Why does agreement matter? Each model is created with equations all about our atmosphere and earthly relationships. However, they are different and each have their own bias towards one type of weather or another. This is good for different scenarios and what-ifs. Comparing models and using forecaster sense is what nails down forecasts. If some models are coming into line with each other, it is reasonable to believe the weather may occur. So lets have a peek.

GFS continues to have the strongest storm. It has trended south, as the original path a few runs ago had a swath of snow north of Michigan. More recent trends have a swath of synoptic snow (the best type in my opinion, based off the development of a low pressure system) across SW, central, and northern Michigan.

The system looks to develop off a surging trough out of the northwest. This trough will dig very deep into the deep Southwest with an interesting ‘double dip’ looking vorticity layout (will need to look into that more!).  The trough continues to dig and eventually a low forms over the Texas Panhandle. While it may not be an authentic Panhandle Hook, moisture from the Gulf of Mexico will be tapped, and further fuel the system during a process called cyclogenesis, the strengthening/development of a Mid-Latitude Cyclone.

Where the storm center tracks will have a large effect on position of rain/snow and any precipitation at all. This also will change timing of the system. As of Wednesday night, the storm looks to track from north Texas into the Great Lakes region with a center over Northwest Ohio at 996mb, a fairly nice pressure for a system.



The storm does not enter the occluded phase until it is up into the far Northeast. This is where it looks to be the strongest, but potential snowfall looks very decent for our area. Analyzing this same run on the GFS, a line from Grand Rapids, to Mount Pleasant, to Bad Axe could end up with a 8+ inch event. This happens to also be riding the rain/snow line.

That is a very scary place to be. As well as near the dry slot. I’ll use a filled popcorn container as an analogy. You want as much popcorn as you can get for a long movie. So you, or the person behind the counter, try to fill it to the rim, and beyond. But if you put too much popcorn on top, it will all fall over and make a mess. This is similar in that the rain/snow line has strong moisture transport and cloud depth for very heavy precipitation. However  if you go too near this supply, latent heat from condensation and the general surging of warm air from the south will toss you overboard into liquid precip opposed to frozen precip.

That last paragraph is ultimately what sums up heavy snow to no snow for every event. These effects are often based on the small side of meteorology, and it is hard for models to predict. It is often proven taking a look at post storm snow accumulations. Perhaps that swath of heavy snow is smaller, or placed south/north of the forecasted position.

If this all turns out to be hype, I apologize. At least I got to dump a little weather ‘behind the scenes’ for you and want to do more of this (jet streaks perhaps?). A key rule of thumb is to wait for the storm to enter the landmass before making any huge calls. In this case, we still have a day or so before that happens.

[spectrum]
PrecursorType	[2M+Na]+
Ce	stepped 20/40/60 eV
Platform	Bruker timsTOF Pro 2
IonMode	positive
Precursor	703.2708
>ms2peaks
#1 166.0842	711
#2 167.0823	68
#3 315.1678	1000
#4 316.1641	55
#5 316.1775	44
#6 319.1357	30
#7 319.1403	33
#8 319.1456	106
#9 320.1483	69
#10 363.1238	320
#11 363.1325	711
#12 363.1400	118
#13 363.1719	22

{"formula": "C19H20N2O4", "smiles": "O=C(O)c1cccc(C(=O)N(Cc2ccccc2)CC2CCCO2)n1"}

Happy snow wishing!

Not Over ‘Till It’s Over

I keep bearing a face that grimaces every time we get a shot of warm air. “This is it guys.” “This is our last warm day.” “Enjoy that ice cream in the right environment.” “We aren’t going to see it for another 4 or 5 months!!”

Is that another strong trough I see upstream going to bring us some warm air for the weekend again? Alright. No complaints, but get it over with.

If early Fall temps keep teasing me like this, my winter self will start to get jealous. He is still upset by Winter 11-12′. He wants some revenge action.

Winter 12-13′ is really up in the air. One of usual players holding key cards come wintertime, is that El Nino and La Nina factor. An El Nino pattern was expected to be in place this year, but symptoms are lacking. While neither is expected to show up at this time, we will look for a ‘Equal Chance’ or neutral ENSO outlook. This was briefly discussed by the Grand Rapids NWS office as they previewed the Winter season:

The location of the polar jet stream shown in the diagram puts Southwest Lower Michigan near the boundary dividing cold polar air and the more temperate air that comes from the eastern Pacific. This suggests that cold spells and warm spells could be more extreme compared to the previous two winters. The winter of 2012/2013 could resemble the winters of 2004/2005 and 2008/2009, which often had two weeks of warmer than normal temperatures followed by two weeks of colder than normal conditions.

So that is something to look towards as we eventually get cooler.

I’m missing the white stuff. The closest I have seen so far is a bit of frozen ice pellets Sandy tossed our way. Biking around in it was fun for the first two minutes. Anything more and it felt like a bunch of people pinching your face.

My thoughts on Sandy were mixed.

It was no doubt a massive and historic storm. In the history of weather prediction, not one scenario fits it. Usually with a predictable storm, past storms can be analyzed and forecasts generated based on what happened. Sandy was loosely based around Hurricane Hazel of 1954. Hazel struck the East Coast much further south along the border of North/South Carolina, but it still offered a glimpse into front/hurricane interaction. Hazel similarities were first compared when Sandy was still developing in the Caribbean. Once Sandy moved further north, the guess was between the GFS and ECWFM models. GFS took Sandy out to sea, while the European model had the distinctive turn towards New Jersey.

We all know which path was correct. The National Hurricane Center did a great job in making the proper adjustment to model tracks, and had the landfall position nailed down to a 30 miles radius 4 or 5 days out. A great show for human and numerical weather prediction. I hope to further learn about this. (only so I can dominate everyone on the WxChallenge)

Weather in our neighborhood looks good. Those warm temperatures I was talking about are actually going to happen. While it may be a little dreary, temps will near 60 on Saturday, and may be comfortably there on Sunday. Sunday night will be wet, and temperatures will drop quite a bit as a strong cold front moves through. So much so, areas could see first white cover of the season (yes, snow).